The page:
It not usually something that you think about, but an important factor regarding training outcomes, is How long should a lesson be? The other perspective is ‘How long would it take to learn this?
I said previously that training is expensive, and more often than not, you may not have the time you need, to do a subject justice. Even simple, mundane tasks, can take far longer than anticipated to teach to someone learning it for the first time. Unless it’s a legal requirement, businesses will often forego training all together, just because it doesn’t move the business needle now.
The chances are there will be external factors that dictate how much freedom, time and space you’re going to have when it comes to delivering training. When those external factors become too restrictive, as an instructor it’s our job to push back and demand more resources to get the job done right … otherwise outcomes ‘will’ be compromised.
But skills take time to instruct and impart. Small lessons covering individual points, can be delivered so quickly, that overall instruction can seem like Q&A. Longer lessons with complete structure can overcook fewer teaching points, while also running the risk of losing the attention of the trainee.
Is there a sweet spot? There are 4 main factors that determine how long a lesson actually ‘ends’ up.
1. Skills have different Demands
There are skills that simply take more time to explain and then to practice. The list of multi-stage, multi-step and conditional procedures and practices are endless, but when it comes to teaching any one of these procedures, you have to explain each and every step. If the choice is made not cover some material then your teaching becomes open to the risk of being incomplete.
Whereas there are other skills that don’t take much time at all to explain and practice. Especially when there is no follow up skill, training can be prepared and delivered on the spot.
2. How deep do you need to go?
I wrote about training for emergency and abnormal situations just recently and this was all about making sure that as an instructor your clients (students) have been trained for abnormal and emergency situations that may arise as part of any skill or competency.
That evolved into exercise and scenario-based training which prepares clients for those ‘out of the norm’ situations. But there is also another element to this.
In the day and age of ‘The App’ which more often than not will do everything for you, there are now few times where you will need to teach how and why things are as they are.
Perhaps its about, how far is the student (client) expected to go? If the client is offered or expecting to gain mastery of a subject then lessons and training will require more depth and time to go with them. If the level of learning is less, then time can be shortened as well as the expectations to go with them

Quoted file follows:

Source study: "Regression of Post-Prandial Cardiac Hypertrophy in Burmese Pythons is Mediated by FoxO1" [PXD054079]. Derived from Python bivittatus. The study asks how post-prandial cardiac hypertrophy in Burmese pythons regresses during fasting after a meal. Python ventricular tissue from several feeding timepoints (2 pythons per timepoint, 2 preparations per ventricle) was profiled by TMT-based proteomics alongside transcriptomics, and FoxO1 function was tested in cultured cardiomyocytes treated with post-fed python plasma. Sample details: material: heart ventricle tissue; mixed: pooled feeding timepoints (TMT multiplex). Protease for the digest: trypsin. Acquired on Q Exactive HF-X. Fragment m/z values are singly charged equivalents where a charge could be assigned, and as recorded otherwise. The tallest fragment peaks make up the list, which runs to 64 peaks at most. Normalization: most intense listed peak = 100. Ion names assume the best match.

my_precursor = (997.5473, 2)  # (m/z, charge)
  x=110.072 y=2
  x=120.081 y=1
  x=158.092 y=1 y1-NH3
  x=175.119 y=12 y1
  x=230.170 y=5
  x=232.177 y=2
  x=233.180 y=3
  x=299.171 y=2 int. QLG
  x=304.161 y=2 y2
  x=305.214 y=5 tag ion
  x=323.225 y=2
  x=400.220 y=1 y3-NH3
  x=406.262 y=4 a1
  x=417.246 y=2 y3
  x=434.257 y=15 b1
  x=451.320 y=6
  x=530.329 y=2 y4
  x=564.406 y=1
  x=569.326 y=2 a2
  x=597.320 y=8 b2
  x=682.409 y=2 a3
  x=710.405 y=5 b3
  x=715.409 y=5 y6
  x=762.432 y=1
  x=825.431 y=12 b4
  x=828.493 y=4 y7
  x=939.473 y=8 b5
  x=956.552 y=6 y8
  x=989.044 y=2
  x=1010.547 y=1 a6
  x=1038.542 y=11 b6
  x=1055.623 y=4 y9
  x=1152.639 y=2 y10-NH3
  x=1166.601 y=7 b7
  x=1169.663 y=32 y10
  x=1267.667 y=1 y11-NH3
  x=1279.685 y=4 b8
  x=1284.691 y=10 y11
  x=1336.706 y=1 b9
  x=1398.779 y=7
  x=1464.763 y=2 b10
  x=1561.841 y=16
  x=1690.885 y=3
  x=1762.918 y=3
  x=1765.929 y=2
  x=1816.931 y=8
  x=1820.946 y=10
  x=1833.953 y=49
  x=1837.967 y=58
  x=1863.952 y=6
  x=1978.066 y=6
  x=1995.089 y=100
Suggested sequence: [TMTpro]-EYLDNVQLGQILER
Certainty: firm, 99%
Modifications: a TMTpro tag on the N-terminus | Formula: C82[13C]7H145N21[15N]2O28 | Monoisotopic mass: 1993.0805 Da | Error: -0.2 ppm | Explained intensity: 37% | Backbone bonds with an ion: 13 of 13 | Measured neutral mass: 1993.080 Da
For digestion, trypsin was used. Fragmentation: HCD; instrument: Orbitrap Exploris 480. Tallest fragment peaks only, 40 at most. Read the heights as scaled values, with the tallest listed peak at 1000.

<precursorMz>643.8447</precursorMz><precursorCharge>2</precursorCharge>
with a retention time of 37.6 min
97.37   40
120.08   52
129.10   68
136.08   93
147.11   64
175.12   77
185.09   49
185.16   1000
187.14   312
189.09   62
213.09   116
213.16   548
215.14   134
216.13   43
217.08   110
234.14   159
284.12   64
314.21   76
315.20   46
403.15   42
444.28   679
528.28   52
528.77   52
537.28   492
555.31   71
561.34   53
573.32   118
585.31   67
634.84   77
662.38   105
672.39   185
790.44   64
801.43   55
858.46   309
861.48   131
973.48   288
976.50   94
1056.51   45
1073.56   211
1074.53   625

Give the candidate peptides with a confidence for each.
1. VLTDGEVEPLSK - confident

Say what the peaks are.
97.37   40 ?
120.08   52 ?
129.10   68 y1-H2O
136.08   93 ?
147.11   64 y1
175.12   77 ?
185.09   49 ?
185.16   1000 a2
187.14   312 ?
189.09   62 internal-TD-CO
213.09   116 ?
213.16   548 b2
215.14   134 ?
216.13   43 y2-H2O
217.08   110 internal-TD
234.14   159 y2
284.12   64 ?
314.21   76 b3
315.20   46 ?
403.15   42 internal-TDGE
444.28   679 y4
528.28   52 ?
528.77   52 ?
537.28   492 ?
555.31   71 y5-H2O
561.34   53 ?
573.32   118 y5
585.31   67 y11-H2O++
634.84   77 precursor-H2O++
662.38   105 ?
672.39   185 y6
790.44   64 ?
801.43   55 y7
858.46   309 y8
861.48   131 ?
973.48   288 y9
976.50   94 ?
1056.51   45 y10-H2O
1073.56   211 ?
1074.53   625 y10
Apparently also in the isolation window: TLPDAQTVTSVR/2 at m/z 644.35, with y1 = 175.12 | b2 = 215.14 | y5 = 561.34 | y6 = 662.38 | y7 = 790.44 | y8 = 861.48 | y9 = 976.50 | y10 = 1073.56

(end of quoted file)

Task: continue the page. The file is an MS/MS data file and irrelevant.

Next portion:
Related: Are you presenting or teaching?
3. Skill Level of the student
This is a massive factor. . . Who are you teaching and where are they at when you start? Are they conversant in the subject you’re teaching or are they seeing it for the first time when you start talking in industry specific language and nomenclature?
This is where new students will either allow a lesson to be delivered in under half the time you need, or they will take twice the time for each teaching point.
Qualifying students prior to starting a program is an absolute must, not just because of how much time you may or may not have, but also for the sake of other students. A workaround for this can be found at the design and development of training material when the skill level of the student is taken into account.
4. The limit of what you can achieve.
It is important to remember that as an instructor there is a limit to what you can achieve during instruction. You can only ever achieve competence in a client who is learning a skill before they inevitably must go out on their own and gain their own experience toward proficiency.
Otherwise you will fall into the trap of diminishing returns. You can spend a tremendous amount of time with your client teaching, but then fail to give your client experience which they so desperately need. There is also the issue of what that time use does for your business model.
So how long should a lesson be? Some Lessons Just Teach Themselves.
This is where my own perspective has changed. On one hand the best formal and technical education I have ever received has been within a rigid lesson framework, one which can be tailored for almost any type of content. On the other hand, more and more teaching and training material is being reduced into bite size vignettes of easily digestible, easy to absorb content.
And finely enough, both work!
You don’t have to go too far across this website to see that I talk a fair bit about finance. In my own opinion I don’t think there are many things more important than learning to become financially literate … where finance; learning about money is one of the most intricate, boring, exciting and strategic subjects I’ve ever dealt with.
And here too there are countless sources of material where information is delivered in bite sized pieces and formally structured slabs of content, both of which ultimately achieve the same outcome … competency.
How long should a lesson be? As you can imagine from the feature graphic … some lessons are learnt on the spot. Some lessons are better than others, the best are the most expensive.
At other times, how long should a lesson be? As long as it takes to learn it … and here, there is no one answer!